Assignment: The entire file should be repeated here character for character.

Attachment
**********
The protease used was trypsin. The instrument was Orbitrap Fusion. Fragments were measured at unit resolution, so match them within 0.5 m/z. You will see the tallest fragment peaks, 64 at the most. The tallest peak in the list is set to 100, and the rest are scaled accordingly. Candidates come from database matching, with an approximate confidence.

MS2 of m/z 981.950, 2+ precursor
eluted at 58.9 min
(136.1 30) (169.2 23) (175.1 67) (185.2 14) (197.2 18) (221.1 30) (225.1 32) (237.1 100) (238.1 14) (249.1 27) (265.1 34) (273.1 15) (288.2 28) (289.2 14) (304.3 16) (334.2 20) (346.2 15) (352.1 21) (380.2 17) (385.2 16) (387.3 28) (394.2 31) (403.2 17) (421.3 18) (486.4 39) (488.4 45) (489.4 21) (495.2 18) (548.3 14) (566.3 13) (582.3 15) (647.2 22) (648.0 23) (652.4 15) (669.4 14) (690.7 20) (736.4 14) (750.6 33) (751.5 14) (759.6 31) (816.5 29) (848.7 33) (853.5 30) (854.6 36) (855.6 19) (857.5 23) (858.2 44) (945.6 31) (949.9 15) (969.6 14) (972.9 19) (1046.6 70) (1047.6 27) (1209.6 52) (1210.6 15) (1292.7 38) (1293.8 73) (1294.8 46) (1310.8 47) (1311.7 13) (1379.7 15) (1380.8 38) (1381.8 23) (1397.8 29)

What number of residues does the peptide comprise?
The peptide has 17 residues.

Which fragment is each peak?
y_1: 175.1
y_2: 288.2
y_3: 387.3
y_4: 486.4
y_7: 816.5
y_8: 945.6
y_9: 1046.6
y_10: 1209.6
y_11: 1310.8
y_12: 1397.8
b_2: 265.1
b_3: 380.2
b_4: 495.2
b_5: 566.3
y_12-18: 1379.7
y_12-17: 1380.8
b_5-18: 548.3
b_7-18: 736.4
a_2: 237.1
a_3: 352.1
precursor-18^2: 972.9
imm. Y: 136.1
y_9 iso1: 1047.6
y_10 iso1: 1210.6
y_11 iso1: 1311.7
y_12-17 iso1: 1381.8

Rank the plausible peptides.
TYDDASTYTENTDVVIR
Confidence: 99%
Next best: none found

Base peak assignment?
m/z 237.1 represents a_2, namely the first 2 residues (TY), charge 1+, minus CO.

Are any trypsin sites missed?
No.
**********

The protease used was trypsin. The instrument was Orbitrap Fusion. Fragments were measured at unit resolution, so match them within 0.5 m/z. You will see the tallest fragment peaks, 64 at the most. The tallest peak in the list is set to 100, and the rest are scaled accordingly. Candidates come from database matching, with an approximate confidence.

MS2 of m/z 981.950, 2+ precursor
eluted at 58.9 min
(136.1 30) (169.2 23) (175.1 67) (185.2 14) (197.2 18) (221.1 30) (225.1 32) (237.1 100) (238.1 14) (249.1 27) (265.1 34) (273.1 15) (288.2 28) (289.2 14) (304.3 16) (334.2 20) (346.2 15) (352.1 21) (380.2 17) (385.2 16) (387.3 28) (394.2 31) (403.2 17) (421.3 18) (486.4 39) (488.4 45) (489.4 21) (495.2 18) (548.3 14) (566.3 13) (582.3 15) (647.2 22) (648.0 23) (652.4 15) (669.4 14) (690.7 20) (736.4 14) (750.6 33) (751.5 14) (759.6 31) (816.5 29) (848.7 33) (853.5 30) (854.6 36) (855.6 19) (857.5 23) (858.2 44) (945.6 31) (949.9 15) (969.6 14) (972.9 19) (1046.6 70) (1047.6 27) (1209.6 52) (1210.6 15) (1292.7 38) (1293.8 73) (1294.8 46) (1310.8 47) (1311.7 13) (1379.7 15) (1380.8 38) (1381.8 23) (1397.8 29)

What number of residues does the peptide comprise?
The peptide has 17 residues.

Which fragment is each peak?
y_1: 175.1
y_2: 288.2
y_3: 387.3
y_4: 486.4
y_7: 816.5
y_8: 945.6
y_9: 1046.6
y_10: 1209.6
y_11: 1310.8
y_12: 1397.8
b_2: 265.1
b_3: 380.2
b_4: 495.2
b_5: 566.3
y_12-18: 1379.7
y_12-17: 1380.8
b_5-18: 548.3
b_7-18: 736.4
a_2: 237.1
a_3: 352.1
precursor-18^2: 972.9
imm. Y: 136.1
y_9 iso1: 1047.6
y_10 iso1: 1210.6
y_11 iso1: 1311.7
y_12-17 iso1: 1381.8

Rank the plausible peptides.
TYDDASTYTENTDVVIR
Confidence: 99%
Next best: none found

Base peak assignment?
m/z 237.1 represents a_2, namely the first 2 residues (TY), charge 1+, minus CO.

Are any trypsin sites missed?
No.